Tuesday, 11 December 2007

Isaiah 8

(1-4) narrative
(1-2) the LORD commands Isaiah reagarding a tablet, a name and reliable witnesses
(3) narrative of conception and birth of Isaiah’s son
(4) the LORD tells of imminent judgement on Syria and Israel, related to this son’s name

(5-10) prophecy of near-destruction of Judah
(5-8) Judah trusts in Syria and Israel, so a river is coming
(9-10) addressed to Judah as an epilogue of hope? Or to a remnant? Or by a remnant?

(11-22) narrative and prophecy mixed

The LORD speaks and Isaiah also speaks to his disciples (16-18, “biographical note”). The focus is on how God is to be trusted, so don’t listen to the whisperings and occult dealings around you.

(6) Rejoicing over: in the sense that Ahaz’s folly in linking himself with Assyria might have appeared to be a cause for rejoicing as Samaria and Damascus fell. But Assyria did not stop there, and in the reign of Ahaz’s own son (Hezekiah) the cruel empire turned its devastating attention to Judah (look at the understated way this horror is narrated in Isaiah 36ff.).

Isaiah’s children, and even Isaiah himself are signs and portents in Israel from the Lord of hosts (18), that’s why they are to have funny names. But of course, the names are not ‘funny’, they are both terrible and wonderful. Maher-shalal-hashbaz is all about imminent destruction, and Immanuel (see discussion of Isaiah 7) is all about God’s presence with the faithful. This child Immanuel is alluded to (vv. 8d, 10d) just before and at the end of the mysterious epilogue to the destruction (verses 9-10).

The reason why this is a little mysterious is that vv.5-8 are talking about Judah, and the thrust of the passage is ‘you have trusted in Assyrian men , and they will betray you once they have destroyed your other enemies’. So, why is Judah called ‘O Immanuel’ (God-with-us) at the end of verse 8, a title that seems to speak not of judgement but protection? And who are the peoples and far countries who are taking counsel in verses 9 and 10? Why this change of tone? – such that the Immanuel of v.10b is clearly a positive invocation of the name…

Recall chapter 7, in which the sign of the child Immanuel is a sign first of judgement on Syria and Israel (7:16) and then on Judah herself (7:17). The name of the child is, proximately, a rebuke to Ahaz and his cronies, a reminder of their failure to trust that God was indeed with them. But the actual meaning of the name is that God is with us. With whom? With at least some of the people of Judah – perhaps a ‘remnant’, whose existence is hinted at in the name of another of Isaiah’s sons, Shear-Jashub (a remnant shall return) whom we met in chapter 7 before the arrival of Immanuel.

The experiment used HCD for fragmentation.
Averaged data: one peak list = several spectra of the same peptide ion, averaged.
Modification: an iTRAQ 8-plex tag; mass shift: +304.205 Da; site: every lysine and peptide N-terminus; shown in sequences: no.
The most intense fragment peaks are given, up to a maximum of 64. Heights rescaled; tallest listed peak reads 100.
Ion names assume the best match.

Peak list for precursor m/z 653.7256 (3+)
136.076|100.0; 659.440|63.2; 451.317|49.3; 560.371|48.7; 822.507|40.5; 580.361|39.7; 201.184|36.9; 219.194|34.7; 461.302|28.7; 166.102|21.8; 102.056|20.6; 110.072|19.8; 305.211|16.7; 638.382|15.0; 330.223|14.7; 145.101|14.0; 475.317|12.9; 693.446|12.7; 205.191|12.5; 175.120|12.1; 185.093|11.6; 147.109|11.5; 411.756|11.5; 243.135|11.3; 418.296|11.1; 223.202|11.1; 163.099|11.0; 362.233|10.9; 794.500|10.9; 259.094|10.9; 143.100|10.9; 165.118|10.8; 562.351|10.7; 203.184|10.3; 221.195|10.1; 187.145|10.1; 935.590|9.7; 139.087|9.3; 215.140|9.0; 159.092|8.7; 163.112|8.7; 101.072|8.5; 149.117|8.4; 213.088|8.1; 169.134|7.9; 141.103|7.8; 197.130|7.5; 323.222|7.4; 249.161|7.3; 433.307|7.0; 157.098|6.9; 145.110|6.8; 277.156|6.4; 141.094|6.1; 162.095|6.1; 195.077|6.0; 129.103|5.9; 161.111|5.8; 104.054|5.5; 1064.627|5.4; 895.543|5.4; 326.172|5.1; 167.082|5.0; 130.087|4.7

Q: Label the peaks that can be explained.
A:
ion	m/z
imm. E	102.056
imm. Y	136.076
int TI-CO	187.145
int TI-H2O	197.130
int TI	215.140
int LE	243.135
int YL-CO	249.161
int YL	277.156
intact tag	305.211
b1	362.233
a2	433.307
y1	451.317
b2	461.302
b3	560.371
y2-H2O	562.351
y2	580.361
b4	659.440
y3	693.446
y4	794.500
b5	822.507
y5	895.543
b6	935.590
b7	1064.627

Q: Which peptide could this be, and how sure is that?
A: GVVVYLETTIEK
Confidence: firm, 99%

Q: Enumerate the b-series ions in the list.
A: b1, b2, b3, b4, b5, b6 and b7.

We will of course hear a lot more about this remnant in chapter 10, but my concern is with what we know so far…

So, Immanuel is all about the remnant, and this is how the prophecies can both threaten and comfort Judah at the same time. And of course, the remnant is in some ways a type of the whole [faithful, if only] nation, so this shifting ‘us’/‘people’/etc. is not linguistic equivocation but rich theology.

Thus, verses 9 and 10 seem to be the words of the remnant as they speak to the nations – Israel, Syria, Assyria and even to apostate Judah (Ahaz’s administration and the sinful nation as a whole, since v.17 says that God is hiding his face from the [whole] house of Jacob) about successive waves of physical calamity: “Do your worst militarily. God is with us!”

(12) so-called conspiracy: Aram and Samaria plotting against Judah. God’s message is clear – as it happens you don’t need to worry about these trifling kings, you need to worry about me (HOLY and the rest of verse 13) and about judgement coming on both houses of Israel (14-15).

(14-15) are terrifying in the Hebrew [see Grogan in Expositor’s Bible Commentary]: just seven words, five concatenating verbs, four of which alliterate.

(16-18) the biographical note from the prophet himself, to underscore the importance of this testimony, a testimony that contradicts all the chatter of the politicians and their plots and manoueverings. (19-22) yet more on the importance of that testimony, in combination with God’s instruction [=the Law?] as people are surrounded by the temptation to look for wisdom from occult sources, something not unheard of today.

In fact, speaking in accord with this testimony turns out to be the litmus test (20b): either you curse God angrily in darkness, or you enjoy light and relief from distress (9:1)…